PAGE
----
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Just Like I Told Ya – The Intown Atlanta Urban Heat Island

I’m killing two blog birds with one stone here.

I promised a follow up story to the very brief “downtown Atlanta tornado” post that I completed on March 19th last year.

It was something else, let me tell ya. This is the coolest photo that I’ve seen of the event. Vine City got hit first, then the GA Dome, then downtown, then O4W, then Cabbagetown, then it skipped I20 and devoured a nice swath of EATL. We are blessed in Kirkwood that it went south just before it got to Tower Liquors at Memorial and Moreland.

Are ya feelin’ me?

I also promised a follow up story on “Urban Heat Islands” that I promised in my “What’s Hotter Than Georgia Asphalt?” post dated December 2007.

So, lets tie these into a neat package – WIRED magazine’s Science section reported on March 13 that “Urban Sprawl, Climate Change Fueled Atlanta Tornado.”

“…Just a few days earlier, a few mild storms had doused parts of northeast Georgia and Atlanta. Evaporation from that rainfall produced the initial pocket of warm air. As it traveled towards Atlanta, it encountered areas of turbulence formed by the collision of warm- and cold-air fronts that form over the metropolitan area’s concrete-and-soil mosaic.

Atlwreck3These collisions, explained Niyogi and Shepherd (the Purdue and UGA Climatologists who study this phenomena), drove the warm air higher into the atmosphere. When it reached the city’s center, where heat-retaining concrete had produced a typical urban heat island, it rose even higher, turning into a full-fledged thunderstorm. Coincidentally, atmospheric winds were circling strongly that day. They captured the storm and twisted it into a tornado.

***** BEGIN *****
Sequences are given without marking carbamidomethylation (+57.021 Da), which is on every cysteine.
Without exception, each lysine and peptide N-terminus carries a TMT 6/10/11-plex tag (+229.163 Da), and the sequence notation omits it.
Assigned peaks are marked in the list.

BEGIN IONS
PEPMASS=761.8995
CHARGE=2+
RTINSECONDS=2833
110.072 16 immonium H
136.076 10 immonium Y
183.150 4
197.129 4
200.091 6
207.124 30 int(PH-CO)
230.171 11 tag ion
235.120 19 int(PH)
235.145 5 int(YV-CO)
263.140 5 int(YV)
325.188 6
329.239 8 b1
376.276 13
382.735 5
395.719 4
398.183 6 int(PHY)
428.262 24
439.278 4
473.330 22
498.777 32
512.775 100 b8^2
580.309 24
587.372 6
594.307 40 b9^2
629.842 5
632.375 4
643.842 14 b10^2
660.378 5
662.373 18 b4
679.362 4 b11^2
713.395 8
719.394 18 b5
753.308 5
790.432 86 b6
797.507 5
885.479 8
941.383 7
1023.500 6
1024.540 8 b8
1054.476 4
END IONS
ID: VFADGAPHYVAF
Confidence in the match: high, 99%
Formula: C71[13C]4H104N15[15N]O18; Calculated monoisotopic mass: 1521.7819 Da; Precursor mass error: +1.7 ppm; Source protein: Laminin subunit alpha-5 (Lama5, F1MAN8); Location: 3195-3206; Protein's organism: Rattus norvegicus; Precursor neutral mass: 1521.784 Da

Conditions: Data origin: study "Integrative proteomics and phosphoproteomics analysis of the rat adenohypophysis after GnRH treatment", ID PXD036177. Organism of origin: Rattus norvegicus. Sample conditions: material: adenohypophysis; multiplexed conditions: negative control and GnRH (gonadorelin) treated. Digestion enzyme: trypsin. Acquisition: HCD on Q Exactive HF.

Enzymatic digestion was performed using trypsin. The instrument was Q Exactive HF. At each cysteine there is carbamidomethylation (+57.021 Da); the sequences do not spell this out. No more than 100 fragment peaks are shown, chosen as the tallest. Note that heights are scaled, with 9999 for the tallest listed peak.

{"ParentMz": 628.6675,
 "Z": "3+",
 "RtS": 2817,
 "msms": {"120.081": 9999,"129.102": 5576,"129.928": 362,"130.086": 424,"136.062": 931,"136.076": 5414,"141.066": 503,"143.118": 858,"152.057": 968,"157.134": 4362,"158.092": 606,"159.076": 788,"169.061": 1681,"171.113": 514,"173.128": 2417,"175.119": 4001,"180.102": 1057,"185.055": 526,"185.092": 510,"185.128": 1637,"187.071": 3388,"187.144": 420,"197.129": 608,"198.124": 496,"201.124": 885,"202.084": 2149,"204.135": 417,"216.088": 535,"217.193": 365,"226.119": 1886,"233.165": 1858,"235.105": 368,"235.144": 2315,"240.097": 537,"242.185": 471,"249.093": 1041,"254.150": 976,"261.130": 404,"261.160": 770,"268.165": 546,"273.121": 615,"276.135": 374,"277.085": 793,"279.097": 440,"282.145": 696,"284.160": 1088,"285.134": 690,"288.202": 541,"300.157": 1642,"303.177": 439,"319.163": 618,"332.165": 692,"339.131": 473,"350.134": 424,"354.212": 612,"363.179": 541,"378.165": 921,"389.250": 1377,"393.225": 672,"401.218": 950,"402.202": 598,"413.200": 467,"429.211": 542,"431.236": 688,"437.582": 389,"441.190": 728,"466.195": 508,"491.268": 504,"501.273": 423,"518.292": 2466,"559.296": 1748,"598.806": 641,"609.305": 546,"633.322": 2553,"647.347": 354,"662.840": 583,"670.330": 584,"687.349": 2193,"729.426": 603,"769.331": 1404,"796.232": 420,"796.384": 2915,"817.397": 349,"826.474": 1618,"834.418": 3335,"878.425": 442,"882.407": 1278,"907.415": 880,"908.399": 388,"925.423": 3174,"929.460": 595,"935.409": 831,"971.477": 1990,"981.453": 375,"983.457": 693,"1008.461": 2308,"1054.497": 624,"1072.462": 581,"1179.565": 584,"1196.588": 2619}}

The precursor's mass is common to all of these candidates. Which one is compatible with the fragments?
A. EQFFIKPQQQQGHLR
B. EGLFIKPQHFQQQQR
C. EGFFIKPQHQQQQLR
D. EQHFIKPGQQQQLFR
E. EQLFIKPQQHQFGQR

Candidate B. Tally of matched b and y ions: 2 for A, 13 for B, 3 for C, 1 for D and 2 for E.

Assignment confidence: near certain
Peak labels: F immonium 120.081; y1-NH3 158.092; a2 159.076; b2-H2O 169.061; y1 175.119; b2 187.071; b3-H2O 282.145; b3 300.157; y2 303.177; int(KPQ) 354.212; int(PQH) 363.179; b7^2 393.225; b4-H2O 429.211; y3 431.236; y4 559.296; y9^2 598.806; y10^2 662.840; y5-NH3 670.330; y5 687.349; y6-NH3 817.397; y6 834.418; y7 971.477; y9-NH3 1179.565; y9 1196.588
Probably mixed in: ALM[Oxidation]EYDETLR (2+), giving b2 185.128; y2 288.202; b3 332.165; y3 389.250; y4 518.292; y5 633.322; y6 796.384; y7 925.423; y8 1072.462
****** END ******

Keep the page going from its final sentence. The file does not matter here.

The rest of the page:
“The combination of wet-dry patterns and urban land cover gave these storms an additional boost that may have seen them become supercells,” said Shepherd…”

Make sure that you check out the cool simulation video of the storm in the article!

So, since I started selling commercial roofing in Intown Atlanta back in 1994, I knew about our Urban Heat Island. Some cities are even more pronounced than us.

In 2009, I know this – we do not have any kind of developmental corrective forethought coming our way from our political and civic leaders – you know, white roofs, new kinds of road surfacing, green technologies – so get used to it, keep hunkerin’ down and get your climatology on!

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